Skip to 7 minutes and 32 secondsIn the following simulation, we'll see precisely that event. On both sides, you have the two galaxies and each luminous dot is a star of one of these two galaxies. Now you see that they are colliding and so it is a big mess of stars during the collision. And now we are zooming on the central part, and you see the two black holes with their accretion disc that are caught gravitationally with one another and are rotating. Now that system is emitting gravitational waves, so it's losing energy. They get closer and closer, they turn faster and faster until the moment where the two horizons touch one another. They turn into a single black hole. That's the coalescence.

Skip to 8 minutes and 24 secondsAnd that black hole is giving away some of its degrees of freedom, some of its hair, in the form, again, of gravitational waves. It is this event that should be seen by the eLISA satellite. And one can bet that that day most of the telescopes in the world will be turned in the direction of this event.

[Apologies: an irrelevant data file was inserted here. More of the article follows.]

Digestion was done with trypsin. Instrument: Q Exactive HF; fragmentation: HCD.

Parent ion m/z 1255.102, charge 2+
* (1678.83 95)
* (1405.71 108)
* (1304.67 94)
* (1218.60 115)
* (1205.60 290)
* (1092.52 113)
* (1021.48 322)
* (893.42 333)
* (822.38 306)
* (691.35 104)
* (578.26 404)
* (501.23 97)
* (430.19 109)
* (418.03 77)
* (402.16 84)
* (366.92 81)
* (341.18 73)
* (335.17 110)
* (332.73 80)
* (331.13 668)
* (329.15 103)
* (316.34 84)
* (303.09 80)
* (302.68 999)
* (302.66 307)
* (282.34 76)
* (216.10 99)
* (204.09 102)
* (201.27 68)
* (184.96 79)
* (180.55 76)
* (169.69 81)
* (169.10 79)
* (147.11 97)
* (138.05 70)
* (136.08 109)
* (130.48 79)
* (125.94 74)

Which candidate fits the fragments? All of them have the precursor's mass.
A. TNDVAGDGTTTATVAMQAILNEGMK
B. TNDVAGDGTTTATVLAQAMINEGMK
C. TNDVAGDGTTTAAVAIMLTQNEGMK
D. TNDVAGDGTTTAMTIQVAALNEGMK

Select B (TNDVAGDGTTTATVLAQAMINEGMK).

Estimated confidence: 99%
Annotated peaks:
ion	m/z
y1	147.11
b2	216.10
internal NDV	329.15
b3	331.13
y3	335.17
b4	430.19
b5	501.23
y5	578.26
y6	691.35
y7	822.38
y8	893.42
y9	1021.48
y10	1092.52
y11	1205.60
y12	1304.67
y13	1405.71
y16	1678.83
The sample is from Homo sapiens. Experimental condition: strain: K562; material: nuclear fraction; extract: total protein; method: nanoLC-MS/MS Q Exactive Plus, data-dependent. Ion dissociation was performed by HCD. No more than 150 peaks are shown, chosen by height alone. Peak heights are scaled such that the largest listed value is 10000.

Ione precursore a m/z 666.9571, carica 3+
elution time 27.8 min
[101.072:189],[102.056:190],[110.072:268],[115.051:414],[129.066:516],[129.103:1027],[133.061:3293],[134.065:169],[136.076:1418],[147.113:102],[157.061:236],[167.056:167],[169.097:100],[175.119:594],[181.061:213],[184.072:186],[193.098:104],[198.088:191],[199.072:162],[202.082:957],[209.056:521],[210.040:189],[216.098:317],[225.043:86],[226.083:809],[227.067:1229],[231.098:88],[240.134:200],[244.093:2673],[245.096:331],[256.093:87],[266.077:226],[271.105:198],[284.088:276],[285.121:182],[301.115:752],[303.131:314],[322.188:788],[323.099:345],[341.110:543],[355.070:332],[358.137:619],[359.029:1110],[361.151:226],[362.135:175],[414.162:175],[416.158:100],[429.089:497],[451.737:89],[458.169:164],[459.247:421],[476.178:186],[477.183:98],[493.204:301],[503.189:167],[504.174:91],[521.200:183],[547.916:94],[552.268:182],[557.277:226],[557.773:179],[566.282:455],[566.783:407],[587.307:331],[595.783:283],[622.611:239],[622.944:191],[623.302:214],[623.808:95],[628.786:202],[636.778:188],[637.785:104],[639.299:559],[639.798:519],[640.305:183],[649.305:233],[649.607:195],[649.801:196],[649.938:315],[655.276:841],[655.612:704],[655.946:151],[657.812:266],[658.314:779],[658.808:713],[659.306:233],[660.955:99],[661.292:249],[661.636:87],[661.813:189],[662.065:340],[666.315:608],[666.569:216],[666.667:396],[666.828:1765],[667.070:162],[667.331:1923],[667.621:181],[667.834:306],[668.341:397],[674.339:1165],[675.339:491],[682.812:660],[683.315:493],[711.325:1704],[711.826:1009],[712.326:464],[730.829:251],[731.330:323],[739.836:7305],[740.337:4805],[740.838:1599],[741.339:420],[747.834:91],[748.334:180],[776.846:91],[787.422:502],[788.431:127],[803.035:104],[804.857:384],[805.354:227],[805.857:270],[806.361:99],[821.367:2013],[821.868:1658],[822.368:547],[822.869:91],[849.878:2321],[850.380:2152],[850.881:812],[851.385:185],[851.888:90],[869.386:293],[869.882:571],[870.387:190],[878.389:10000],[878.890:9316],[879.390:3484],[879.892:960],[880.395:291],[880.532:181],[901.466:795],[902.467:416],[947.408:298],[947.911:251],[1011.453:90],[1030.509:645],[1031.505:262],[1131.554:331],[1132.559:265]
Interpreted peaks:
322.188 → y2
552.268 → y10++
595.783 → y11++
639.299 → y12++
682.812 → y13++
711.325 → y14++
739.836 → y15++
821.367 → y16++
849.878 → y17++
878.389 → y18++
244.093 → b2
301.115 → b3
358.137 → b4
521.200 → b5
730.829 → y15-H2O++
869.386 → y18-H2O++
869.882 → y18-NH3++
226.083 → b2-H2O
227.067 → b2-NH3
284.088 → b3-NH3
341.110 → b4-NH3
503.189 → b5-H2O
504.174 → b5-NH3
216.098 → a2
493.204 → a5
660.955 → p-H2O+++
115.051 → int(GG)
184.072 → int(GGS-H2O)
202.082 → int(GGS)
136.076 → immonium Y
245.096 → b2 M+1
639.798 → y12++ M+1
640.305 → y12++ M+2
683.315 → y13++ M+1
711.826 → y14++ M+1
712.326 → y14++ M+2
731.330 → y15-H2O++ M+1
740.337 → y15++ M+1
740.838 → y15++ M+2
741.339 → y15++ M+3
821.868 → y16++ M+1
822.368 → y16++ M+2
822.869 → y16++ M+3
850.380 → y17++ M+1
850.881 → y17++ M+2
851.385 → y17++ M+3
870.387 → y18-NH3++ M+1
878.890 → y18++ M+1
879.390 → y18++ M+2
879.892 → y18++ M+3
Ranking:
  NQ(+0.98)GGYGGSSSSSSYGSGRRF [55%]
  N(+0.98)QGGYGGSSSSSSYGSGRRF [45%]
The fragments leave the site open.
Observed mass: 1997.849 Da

Skip to 8 minutes and 52 secondsWe might have to wait a few centuries before we send out astronauts to the horizon of a black hole, and we let one astronaut cross the horizon of a black hole. But we can do almost as well using gravitational waves, and that should be done in the next years or in the next decade. The idea is the following. Just consider a very massive black hole at the centre of a galaxy. There are stars, stellar objects, that keep falling into the horizon. Now before falling into the horizon, these objects are orbiting around the horizon. So for example, you could have a stellar mass black hole, a small black hole that would be orbiting around the horizon of the black hole.